Portugal Got Rid of Its Drug Problem By Decriminalizing
There are remarkable, measurable, results from decriminalization in Portugal. What about the rest of the world?
In just 17 years since decriminalization in Portugal began covering ALL drugs, the country has gone from a population unaware of drugs’ severity, overrun with addiction and drug-crime, to a population understanding the importance of an open and honest relationship with their inevitable existence.
Education, balance, boundaries, awareness. These are the qualifiers that lead toward a positive relationship with ‘risky’ substances and associated behaviors. These include: drugs, alcohol, sex, driving, even things seemingly as innocent as junk food consumption.
The effects are overwhelmingly positive. So, when will the world follow suit?
Well, for one, decriminalization in Portugal didn’t come out of a vacuum. Rather it came as the product of a cultural shift that blossoming on a popular and institutional level. This is a shift so profound that it even manifests itself in the way people discuss addiction – from calling those struggling ‘drugados” (junkies) to ‘people with addiction disorders’ or ‘people who use drugs’.
Nationwide decriminalization even survived the transition to a very conservative government, who would traditionally have gone for an American style “war on drugs.”
By decriminalizing all drugs, Portugal created what appears to be a paradigm shift. Where 1 in 10 Portuguese citizens were locked into the misery of heroin addiction, there has been a dramatic decline in overdose deaths, crime, and HIV.
Decriminalization in Portugal – Not Legalization
While decriminalization allows for the use of a substance, it also brings with it loopholes ensuring certain aspects of use are illegal. For instance, in Portugal, cannabis use might not be criminal, but buying it is still a criminal offense. Decriminalization does not grant impunity. It does mean that those with small amounts do not see arrest or jail because of it. The downfall of decriminalization is that is does nothing to address the violence and corruption of gangs and cartels producing and selling the product.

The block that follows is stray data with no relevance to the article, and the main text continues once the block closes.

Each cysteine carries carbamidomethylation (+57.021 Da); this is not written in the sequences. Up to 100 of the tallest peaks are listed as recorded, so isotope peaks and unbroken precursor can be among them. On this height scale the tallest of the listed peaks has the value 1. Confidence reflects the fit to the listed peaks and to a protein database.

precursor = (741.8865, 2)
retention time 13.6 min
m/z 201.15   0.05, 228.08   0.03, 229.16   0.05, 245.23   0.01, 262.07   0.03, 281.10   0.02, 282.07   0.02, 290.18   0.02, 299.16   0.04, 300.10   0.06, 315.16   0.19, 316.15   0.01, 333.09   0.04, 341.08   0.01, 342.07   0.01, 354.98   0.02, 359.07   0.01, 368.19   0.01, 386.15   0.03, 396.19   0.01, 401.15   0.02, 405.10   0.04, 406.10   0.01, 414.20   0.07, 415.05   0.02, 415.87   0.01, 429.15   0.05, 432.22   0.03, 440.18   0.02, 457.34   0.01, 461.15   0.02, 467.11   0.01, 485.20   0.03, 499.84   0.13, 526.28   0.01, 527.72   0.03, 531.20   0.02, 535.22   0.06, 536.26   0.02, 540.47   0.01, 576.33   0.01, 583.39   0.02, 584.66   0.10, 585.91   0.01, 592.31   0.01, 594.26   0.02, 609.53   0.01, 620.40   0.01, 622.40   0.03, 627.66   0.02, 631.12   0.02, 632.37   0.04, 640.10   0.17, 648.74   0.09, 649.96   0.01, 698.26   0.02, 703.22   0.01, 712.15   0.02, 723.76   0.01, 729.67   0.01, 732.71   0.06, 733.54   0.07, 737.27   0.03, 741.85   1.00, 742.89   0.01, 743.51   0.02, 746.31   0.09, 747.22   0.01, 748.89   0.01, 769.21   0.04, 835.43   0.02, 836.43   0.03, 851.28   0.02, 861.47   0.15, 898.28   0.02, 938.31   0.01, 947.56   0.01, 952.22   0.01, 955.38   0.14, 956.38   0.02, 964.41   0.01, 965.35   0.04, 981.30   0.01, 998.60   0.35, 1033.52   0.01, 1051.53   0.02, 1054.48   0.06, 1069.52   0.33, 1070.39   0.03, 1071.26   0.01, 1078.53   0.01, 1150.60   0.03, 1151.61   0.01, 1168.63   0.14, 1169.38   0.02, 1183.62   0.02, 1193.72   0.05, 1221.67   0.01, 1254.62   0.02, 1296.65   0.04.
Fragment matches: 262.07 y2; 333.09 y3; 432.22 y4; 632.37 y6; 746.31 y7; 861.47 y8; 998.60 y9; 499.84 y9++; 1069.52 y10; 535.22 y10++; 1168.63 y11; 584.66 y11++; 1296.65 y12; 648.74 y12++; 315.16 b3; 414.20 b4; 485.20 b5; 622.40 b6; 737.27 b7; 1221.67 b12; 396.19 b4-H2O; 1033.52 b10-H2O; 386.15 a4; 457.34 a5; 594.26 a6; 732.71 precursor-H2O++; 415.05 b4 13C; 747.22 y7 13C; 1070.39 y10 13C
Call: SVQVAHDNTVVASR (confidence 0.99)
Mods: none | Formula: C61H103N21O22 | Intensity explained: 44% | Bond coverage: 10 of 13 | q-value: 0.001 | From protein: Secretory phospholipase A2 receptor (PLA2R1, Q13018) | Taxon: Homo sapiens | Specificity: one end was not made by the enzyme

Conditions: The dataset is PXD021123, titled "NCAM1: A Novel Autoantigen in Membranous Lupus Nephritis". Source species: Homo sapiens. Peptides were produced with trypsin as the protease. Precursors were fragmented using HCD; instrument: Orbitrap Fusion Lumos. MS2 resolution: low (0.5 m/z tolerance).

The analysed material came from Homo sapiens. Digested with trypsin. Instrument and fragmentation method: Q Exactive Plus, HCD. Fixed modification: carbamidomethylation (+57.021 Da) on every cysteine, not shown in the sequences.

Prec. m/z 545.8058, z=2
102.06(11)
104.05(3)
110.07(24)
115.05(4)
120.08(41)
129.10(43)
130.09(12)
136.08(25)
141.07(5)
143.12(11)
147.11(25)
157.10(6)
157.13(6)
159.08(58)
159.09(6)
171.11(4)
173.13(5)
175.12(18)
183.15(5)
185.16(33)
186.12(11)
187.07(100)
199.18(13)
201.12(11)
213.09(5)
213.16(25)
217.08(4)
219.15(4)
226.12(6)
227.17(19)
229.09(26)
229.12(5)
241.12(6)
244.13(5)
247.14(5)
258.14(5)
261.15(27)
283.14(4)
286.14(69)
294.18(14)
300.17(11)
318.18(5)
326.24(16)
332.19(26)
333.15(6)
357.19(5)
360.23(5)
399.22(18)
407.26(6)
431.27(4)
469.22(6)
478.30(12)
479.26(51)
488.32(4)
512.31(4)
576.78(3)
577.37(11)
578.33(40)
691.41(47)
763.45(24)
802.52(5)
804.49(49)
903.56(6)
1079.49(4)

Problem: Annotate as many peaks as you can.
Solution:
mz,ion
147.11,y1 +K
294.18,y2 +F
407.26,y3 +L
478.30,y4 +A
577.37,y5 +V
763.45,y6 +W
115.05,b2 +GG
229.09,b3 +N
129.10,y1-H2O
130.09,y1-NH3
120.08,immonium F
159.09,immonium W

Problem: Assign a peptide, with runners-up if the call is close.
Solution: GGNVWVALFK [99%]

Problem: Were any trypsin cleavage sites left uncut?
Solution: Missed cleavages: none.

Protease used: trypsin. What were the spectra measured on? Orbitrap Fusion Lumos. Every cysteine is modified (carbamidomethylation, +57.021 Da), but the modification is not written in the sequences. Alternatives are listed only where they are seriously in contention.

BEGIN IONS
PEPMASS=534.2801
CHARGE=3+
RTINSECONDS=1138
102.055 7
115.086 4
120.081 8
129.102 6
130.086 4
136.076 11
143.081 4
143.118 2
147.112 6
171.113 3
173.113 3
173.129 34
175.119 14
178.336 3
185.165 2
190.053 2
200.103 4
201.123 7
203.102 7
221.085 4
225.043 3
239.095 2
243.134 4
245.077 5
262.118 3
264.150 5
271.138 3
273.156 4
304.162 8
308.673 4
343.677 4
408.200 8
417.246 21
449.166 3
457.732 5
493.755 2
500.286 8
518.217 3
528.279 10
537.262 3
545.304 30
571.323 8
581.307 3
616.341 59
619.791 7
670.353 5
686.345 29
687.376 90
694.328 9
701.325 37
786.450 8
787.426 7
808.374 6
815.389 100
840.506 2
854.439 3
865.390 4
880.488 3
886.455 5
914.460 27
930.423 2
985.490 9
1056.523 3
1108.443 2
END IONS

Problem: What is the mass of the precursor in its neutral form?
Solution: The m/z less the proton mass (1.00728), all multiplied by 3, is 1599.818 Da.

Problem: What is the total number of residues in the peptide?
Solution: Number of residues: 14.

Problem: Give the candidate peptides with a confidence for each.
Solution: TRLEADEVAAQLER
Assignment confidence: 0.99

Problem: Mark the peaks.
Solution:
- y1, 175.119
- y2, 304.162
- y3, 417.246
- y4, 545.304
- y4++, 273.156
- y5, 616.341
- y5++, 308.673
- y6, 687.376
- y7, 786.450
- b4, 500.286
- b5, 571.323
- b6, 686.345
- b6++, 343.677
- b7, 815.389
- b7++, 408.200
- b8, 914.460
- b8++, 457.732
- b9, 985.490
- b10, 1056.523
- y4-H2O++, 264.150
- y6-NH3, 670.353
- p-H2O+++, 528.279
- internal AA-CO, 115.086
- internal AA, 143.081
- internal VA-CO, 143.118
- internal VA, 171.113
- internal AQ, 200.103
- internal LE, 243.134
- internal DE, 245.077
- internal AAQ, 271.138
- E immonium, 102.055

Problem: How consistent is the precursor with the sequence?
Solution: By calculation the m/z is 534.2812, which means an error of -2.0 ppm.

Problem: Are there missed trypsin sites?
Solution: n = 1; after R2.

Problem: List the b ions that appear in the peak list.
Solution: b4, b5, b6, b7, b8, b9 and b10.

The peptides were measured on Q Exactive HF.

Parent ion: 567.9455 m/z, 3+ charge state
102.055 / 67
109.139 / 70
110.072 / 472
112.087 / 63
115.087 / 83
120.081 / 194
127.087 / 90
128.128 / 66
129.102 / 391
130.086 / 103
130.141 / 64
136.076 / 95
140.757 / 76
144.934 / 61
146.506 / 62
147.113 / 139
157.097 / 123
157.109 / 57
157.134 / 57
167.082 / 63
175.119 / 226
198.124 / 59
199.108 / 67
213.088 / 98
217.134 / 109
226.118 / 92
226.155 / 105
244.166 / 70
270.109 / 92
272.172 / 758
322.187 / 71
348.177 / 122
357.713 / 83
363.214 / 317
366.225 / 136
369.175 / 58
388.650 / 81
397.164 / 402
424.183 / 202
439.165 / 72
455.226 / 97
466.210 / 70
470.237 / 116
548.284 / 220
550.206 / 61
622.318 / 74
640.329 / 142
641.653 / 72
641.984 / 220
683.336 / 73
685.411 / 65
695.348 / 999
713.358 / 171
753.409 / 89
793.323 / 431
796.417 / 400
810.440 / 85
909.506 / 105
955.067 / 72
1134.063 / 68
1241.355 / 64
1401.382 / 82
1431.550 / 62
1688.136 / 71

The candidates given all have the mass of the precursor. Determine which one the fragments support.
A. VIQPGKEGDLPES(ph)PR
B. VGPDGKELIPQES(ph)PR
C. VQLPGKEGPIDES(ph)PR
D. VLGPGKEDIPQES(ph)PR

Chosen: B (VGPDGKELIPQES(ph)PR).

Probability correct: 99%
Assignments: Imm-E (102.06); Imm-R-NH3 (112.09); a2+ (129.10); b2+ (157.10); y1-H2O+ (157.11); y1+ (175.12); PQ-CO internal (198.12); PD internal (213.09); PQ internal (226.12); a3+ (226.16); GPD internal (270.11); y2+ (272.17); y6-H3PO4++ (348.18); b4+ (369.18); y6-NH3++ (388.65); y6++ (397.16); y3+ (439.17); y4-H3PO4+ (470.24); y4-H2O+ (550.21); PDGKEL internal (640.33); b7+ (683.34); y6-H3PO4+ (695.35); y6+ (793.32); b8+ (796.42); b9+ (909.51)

Legalization, on the other hand, means that the consumer is not subject to any penalties: purchasing, possession, consuming. It is much more lax but also much more difficult to achieve when dealing inside a democracy. Many feel that decriminalization is a softer, more palatable to society as a whole, and it often does lead to legalization.
Both decriminalization and legalization produce a society more prone to healthy relationships with drugs by understanding the impossibility of complete eradication. Both focus on harm reduction through awareness and community projects.
What Happened in Portugal
Decriminalization in Portugal took place in 2001. With their decriminalization, the idea is that drugs aren’t the problem – our relationship with drugs is. Furthermore, drugs aren’t classed as hard or soft. Community efforts have grown with positive effects for drug addiction, drug deaths, HIV diagnoses, and other accompanying health concerns that develop from heavy drug abuse.
Certian programs are helping to shape the way that substance abusers manage their addiction. These include needle exchanges, treatment and therapy facilities, free rapid HIV testing, and programs that give out necessities like food, clothes, and drug kits. Recently, the discussion around drugs has unfortunately stagnated. Legalization also hasn’t come into place.
However, HIV infection rates went from 104.2 new cases per million people in 2000 to just 4.2 new cases per million in 2015.
Decriminalization in Portugal didn’t appear out of thin air. First there was a linguistic shift, and recognition that something needed doing. Every family – regardless of class or location – has an addict, or several. The problem wasn’t niche; it was nationwide.
But it shouldn’t have to reach those levels for something to change. So why haven’t other countries followed suit?
Decriminalization on a Global Scale?
Unfortunately, drug abuse is often associated with low socioeconomic class and homelessness. Many societies do not treat issues surrounding marginalized people and lower classes with the same importance as those of privilege-holding middle and upper classes. These problems are exacerbate when people ostracize, devalue, and speak about addicts in a derogatory manner.
Cannabis will continue to treat addictions. And to introduce a more accepting conversation around drugs. Cannabis legalization proves that stigmas can break, and minds can change.